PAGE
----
Some unfairness may come about because women tend to care about so much related to family and home. The one who cares more in a marriage about any issue has less bargaining power about task completion, says Dr. Coleman. If we are the one who cares most about how the kids are clothed, for example, we are the ones noticing the ragged shoe laces or the sleeves-grown-short. That’s two more things on the “To Do” list. It can be frustrating to care about such basic things and to feel you are alone in that. On the other hand, sometimes, I think sometimes we need to be pickier about what we care about. I don’t know if it’s true, but it’s said of women that many of us “re-do” when husbands clean. We could choose to care a little less, if that’s the case. It’s just going to get dirty again, anyway.

And in that non-micro-managing spirit, delegate. A request like, “Do you mind going online and finding some shirts for our son?” eases my load a bit, at our house. And now my husband has owned the task of ordering shirts, and I accept his choices. It didn’t take long for him to catch on, after a few repeated requests. He’s even taken on pants. This is a win-win. I have less to do, and my partner gets the experience of shopping and acquires a basic appreciation for the skills, time and money that takes. He has to start noticing the things I care about, even if it’s only by way of polite reminders and he never actually does it, which is sometimes the case. Who does everything that is asked of us? He has his own priorities, but I can still ask.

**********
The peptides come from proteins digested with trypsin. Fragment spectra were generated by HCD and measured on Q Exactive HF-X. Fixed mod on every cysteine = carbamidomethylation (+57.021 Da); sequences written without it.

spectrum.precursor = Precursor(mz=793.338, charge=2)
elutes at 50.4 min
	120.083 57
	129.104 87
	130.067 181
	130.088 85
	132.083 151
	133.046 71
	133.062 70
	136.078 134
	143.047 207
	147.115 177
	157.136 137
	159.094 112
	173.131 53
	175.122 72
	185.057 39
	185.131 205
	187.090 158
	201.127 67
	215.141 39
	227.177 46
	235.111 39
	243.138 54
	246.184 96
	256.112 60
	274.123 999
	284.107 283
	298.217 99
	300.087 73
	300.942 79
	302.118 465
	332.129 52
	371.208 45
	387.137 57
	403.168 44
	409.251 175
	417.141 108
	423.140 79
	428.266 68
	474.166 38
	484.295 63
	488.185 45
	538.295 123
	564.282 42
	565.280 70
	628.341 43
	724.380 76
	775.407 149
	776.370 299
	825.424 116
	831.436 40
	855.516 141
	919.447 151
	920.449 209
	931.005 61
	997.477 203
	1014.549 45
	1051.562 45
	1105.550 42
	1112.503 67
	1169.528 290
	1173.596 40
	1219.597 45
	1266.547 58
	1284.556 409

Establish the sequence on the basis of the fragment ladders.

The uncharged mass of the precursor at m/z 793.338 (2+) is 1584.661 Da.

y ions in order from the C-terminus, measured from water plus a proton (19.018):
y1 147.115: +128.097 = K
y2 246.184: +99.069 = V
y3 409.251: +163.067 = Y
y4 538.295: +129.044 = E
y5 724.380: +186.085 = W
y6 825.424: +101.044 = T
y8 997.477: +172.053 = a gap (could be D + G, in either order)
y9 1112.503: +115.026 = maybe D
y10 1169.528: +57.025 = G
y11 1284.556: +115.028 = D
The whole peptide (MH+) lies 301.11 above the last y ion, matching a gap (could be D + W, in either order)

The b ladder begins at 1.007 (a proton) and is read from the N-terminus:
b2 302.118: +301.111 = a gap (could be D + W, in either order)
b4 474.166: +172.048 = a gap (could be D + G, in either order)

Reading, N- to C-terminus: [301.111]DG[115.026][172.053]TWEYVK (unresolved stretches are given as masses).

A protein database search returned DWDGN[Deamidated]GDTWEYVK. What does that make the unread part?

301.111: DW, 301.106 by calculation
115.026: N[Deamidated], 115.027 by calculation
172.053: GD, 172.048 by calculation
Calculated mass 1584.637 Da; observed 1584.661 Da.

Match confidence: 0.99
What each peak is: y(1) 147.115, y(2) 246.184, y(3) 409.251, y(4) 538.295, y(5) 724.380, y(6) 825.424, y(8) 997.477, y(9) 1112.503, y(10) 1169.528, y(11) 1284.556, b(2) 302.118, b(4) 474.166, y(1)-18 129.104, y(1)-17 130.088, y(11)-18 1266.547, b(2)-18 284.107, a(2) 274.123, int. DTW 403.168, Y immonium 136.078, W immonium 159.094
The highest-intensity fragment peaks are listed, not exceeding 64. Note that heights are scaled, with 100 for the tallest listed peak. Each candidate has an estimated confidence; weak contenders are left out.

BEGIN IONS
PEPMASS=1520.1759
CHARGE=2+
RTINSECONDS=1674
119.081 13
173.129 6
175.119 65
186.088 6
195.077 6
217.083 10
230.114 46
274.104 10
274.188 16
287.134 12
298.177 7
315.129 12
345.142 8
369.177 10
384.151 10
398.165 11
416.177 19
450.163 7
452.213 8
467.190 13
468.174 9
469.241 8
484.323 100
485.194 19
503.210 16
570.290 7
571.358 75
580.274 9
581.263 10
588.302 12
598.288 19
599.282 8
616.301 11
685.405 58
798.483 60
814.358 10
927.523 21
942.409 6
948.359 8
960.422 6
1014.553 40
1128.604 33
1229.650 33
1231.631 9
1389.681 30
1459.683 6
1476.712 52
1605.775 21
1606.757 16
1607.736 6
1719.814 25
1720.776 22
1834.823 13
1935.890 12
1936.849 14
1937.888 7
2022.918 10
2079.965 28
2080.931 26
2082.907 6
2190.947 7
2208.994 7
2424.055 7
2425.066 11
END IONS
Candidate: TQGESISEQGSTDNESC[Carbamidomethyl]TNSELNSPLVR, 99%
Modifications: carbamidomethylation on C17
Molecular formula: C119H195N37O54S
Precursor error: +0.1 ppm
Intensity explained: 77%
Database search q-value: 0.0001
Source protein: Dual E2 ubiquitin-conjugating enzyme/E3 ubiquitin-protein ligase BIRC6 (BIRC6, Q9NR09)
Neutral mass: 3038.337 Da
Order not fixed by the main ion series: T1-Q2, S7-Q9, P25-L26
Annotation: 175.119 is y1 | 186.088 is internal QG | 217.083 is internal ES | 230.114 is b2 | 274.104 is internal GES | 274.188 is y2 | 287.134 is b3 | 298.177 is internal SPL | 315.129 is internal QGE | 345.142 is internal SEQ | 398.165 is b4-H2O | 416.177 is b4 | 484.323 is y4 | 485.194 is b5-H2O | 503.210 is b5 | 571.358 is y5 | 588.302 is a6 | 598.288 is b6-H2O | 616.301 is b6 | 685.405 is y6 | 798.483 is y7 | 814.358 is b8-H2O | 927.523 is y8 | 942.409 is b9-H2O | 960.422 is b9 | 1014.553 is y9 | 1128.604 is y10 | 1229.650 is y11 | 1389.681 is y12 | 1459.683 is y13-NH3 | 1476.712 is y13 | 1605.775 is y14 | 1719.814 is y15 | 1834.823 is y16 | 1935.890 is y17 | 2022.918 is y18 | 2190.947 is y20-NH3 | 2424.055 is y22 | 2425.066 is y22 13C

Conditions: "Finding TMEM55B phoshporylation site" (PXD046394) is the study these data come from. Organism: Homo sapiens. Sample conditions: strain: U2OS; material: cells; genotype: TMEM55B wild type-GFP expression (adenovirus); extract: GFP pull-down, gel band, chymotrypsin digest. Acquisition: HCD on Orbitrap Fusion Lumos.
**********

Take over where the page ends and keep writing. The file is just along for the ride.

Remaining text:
Since we can’t change culture, or our husbands, in one blog post, let’s think about how to make our lives a little less stressful in the interim by changing up some terms. I wonder if the ideas of time management and efficiency are hurting us more than helping us. We can’t really manage time, or space, as Einstein implied—and we can’t be in two places at once. The best we can do is control our thoughts and behavior. That resonates more for me when I think of what matters to God. I am interested, with regard to my own life, what would happen if I replaced “Time Management” with the phrase “Thought and Action Management.” Or, would it be more to the point to say “Priority Management” in the spirit of Steven Covey’s Seven Habits of Highly Effective People? What really matters in our lives, when there is so much to do—including relax? What can we let go of? Anne Lamott said, in a recent Facebook post, that we should cross a few things off our “To Do” list right after we make one. Are there things that we feel compelled to do, but we can learn to let someone else do, with grace?